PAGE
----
The problem with missing e-mails that someone sent to you but you never received, or those you sent but were not received by the recipient, can be perplexing. Here are some of the explanations we have seen for missing messages.
E-mail is an unusual web service because messages can literally vaporize and disappear forever if the proper connections are not made between the sending and receiving mail servers. A lot of this depends upon how the servers are configured. Many SMTP (this system sends messages) servers will periodically try to resend messages if they cannot connect to the receiving server–but not all are configured to do this.
Some ISPs trim and delete messages that their systems flag as spam. This is usually due to suspicious spammy words in messages or an IP address or e-mail address that is on a spam blocklist. We did a study a few years ago that revealed how major ISPs deal with suspected spam. Some would delete the message entirely (AOL), and others would snag them in an online spam bucket (GMail, Yahoo, Hotmail, MSN). The most unusual was Cox because they removed paragraphs from messages that contained trigger words such as “free”. None of the ISPs in our tests informed the recipients of the changes, spam snags or deletions.
While most users who download messages via POP3 or IMAP do check local spam filters on their PC set up by Thunderbird, Outlook, or other e-mail clients, they frequently forget to check the spam holding areas in online services. GMail, Hotmail and most free e-mails services are notorious for grabbing legitimate messages and holding them online as spam. The e-mails never make it to the users’ PCs. You will find the missing messages by logging into the online e-mail system and checking to see what is flagged and held as spam. Online e-mail accounts do usually have methods to flag messages held as spam as “not spam”. If you are missing messages, log into your e-mail service or ISP’s online system to see if the messages were snagged there. Flagging legitimate messages as “not spam” releases the messages so they can be downloaded.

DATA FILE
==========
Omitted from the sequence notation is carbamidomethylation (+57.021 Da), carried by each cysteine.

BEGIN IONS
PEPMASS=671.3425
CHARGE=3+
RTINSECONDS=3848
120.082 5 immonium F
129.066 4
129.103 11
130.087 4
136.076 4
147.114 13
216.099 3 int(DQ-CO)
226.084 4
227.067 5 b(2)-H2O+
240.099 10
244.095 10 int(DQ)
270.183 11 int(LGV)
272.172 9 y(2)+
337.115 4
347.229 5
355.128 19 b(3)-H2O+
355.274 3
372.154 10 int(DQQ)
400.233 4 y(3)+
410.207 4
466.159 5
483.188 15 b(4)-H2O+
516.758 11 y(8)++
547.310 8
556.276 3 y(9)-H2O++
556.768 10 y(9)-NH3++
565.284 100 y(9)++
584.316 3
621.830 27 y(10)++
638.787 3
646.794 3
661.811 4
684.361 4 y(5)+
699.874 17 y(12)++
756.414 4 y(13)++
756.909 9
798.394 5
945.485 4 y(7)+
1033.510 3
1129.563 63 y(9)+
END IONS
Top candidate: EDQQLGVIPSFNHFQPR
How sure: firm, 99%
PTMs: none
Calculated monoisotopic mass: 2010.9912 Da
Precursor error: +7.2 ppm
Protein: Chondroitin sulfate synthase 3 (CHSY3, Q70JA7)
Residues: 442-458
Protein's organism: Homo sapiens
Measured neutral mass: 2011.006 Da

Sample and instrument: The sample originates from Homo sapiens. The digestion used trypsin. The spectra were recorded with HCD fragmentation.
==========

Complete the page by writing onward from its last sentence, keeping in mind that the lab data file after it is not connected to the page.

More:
Keep in mind that there are two possible spam buckets. One is with the e-mail service’s online account; the other is on your PC if you use an e-mail client that includes spam filtering features.
When sending messages to large groups of people, make sure that you are not exceeding your ISP or hosting company’s daily limits. Many ISPs and hosts set a daily message limit in order to prevent spammers from sending messages to thousands of recipients using a large list. Most limits are generous, but some ISPs set a limit of 10 recipients per message. The limits the apply can be total recipients per message or per day. GMail allows 99 recipients per message or 2000 total messages sent per day. When the limits are exceeded, outgoing e-mails are simply deleted.
What to do if you are not receiving messages
if you do not find a missing message held in a spam bucket in the e-mail client you use on your PC, log into the e-mail service’s online system. Release any legitimate messages held there by acknowledging that they are not spam. Most systems also have a White List feature. A White List contains the e-mail addresses from senders that are always legitimate. Adding an e-mail address to a White List should assure that the message bypasses any spam filters and will always come through.